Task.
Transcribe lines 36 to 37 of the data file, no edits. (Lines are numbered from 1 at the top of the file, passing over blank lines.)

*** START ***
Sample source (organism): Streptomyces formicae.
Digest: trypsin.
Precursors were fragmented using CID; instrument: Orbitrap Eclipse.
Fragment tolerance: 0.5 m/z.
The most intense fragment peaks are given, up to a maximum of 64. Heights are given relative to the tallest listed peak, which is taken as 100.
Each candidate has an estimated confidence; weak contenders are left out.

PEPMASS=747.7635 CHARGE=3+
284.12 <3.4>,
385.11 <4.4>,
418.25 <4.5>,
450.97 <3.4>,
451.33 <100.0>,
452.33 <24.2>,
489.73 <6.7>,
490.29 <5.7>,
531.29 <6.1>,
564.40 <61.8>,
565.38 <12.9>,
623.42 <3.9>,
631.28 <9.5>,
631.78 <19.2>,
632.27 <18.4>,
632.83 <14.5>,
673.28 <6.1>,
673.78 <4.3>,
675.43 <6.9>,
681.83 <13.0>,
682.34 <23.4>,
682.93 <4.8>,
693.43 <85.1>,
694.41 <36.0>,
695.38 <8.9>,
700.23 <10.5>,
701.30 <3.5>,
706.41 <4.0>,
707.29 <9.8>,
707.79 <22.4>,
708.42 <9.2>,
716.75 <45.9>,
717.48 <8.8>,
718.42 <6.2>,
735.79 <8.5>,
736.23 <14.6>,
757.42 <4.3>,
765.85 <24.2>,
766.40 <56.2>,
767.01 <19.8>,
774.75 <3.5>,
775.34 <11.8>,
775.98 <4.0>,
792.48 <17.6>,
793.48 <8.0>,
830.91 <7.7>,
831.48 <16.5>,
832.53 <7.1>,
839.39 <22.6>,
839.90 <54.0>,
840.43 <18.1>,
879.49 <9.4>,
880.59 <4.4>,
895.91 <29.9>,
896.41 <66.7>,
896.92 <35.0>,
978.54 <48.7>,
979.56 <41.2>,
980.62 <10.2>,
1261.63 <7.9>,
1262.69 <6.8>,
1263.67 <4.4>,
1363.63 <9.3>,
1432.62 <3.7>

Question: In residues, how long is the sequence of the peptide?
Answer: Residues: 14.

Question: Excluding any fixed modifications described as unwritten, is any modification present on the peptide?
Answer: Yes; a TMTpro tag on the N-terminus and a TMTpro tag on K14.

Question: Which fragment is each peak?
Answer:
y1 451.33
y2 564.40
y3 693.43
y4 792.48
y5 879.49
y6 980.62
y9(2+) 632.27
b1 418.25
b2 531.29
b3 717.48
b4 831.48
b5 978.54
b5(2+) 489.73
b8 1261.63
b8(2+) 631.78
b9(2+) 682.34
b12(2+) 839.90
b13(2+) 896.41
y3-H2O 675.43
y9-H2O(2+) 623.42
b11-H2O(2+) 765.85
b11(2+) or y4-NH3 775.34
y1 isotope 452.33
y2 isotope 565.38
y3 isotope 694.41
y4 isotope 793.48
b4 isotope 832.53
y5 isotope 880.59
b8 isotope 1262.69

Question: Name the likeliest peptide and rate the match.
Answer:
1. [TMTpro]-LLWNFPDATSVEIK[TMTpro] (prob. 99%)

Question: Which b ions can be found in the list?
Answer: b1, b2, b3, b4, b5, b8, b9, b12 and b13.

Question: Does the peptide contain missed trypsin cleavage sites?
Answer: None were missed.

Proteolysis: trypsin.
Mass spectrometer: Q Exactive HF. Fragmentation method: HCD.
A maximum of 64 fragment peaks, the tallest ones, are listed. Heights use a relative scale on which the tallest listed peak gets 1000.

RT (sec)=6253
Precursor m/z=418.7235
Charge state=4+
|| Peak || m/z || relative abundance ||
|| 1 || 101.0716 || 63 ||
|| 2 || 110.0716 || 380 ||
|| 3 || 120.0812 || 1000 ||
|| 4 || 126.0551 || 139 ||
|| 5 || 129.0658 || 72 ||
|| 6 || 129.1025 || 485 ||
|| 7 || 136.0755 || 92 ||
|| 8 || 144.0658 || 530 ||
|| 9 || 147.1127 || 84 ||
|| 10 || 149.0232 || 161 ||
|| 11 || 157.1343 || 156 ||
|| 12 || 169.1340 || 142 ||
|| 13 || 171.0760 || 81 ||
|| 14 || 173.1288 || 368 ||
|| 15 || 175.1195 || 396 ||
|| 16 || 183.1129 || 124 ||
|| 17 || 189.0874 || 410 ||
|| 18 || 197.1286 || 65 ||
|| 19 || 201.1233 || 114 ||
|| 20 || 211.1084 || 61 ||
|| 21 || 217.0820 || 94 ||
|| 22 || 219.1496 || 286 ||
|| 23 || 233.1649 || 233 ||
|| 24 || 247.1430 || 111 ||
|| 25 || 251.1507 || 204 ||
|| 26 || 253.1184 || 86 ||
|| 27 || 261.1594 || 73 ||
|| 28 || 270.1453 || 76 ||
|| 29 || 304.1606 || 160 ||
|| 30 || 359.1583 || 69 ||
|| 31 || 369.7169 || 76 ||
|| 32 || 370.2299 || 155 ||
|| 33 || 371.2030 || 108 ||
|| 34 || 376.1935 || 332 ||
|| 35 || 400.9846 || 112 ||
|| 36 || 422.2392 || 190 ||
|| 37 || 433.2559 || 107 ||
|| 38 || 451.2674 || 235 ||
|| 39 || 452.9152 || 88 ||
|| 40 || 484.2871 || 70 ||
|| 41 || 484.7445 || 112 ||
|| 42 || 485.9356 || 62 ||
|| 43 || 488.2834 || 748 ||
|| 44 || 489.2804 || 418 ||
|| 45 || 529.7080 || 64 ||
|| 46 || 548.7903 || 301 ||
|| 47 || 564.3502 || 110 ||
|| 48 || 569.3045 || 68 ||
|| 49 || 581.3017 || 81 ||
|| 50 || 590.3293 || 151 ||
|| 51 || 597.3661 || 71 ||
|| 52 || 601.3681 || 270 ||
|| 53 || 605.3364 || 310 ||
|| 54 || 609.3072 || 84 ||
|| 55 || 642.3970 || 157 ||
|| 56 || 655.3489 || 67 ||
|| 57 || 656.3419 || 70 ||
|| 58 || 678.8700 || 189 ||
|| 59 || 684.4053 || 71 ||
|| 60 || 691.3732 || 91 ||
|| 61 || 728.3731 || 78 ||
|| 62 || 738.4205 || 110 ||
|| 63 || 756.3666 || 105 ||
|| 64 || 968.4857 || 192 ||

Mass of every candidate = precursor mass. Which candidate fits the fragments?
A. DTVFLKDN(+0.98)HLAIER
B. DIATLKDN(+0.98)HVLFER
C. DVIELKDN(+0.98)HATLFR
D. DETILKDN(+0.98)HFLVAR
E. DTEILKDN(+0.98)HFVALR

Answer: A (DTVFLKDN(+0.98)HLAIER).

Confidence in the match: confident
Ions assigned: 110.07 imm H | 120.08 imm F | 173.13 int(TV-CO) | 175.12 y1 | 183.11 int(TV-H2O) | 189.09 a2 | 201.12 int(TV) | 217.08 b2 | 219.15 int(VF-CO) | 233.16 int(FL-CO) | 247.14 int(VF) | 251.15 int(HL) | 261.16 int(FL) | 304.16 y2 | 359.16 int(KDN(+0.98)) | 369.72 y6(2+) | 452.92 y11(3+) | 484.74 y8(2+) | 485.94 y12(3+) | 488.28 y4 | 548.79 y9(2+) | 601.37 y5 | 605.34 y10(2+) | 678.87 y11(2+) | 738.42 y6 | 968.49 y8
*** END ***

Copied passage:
707.29 <9.8>,
707.79 <22.4>,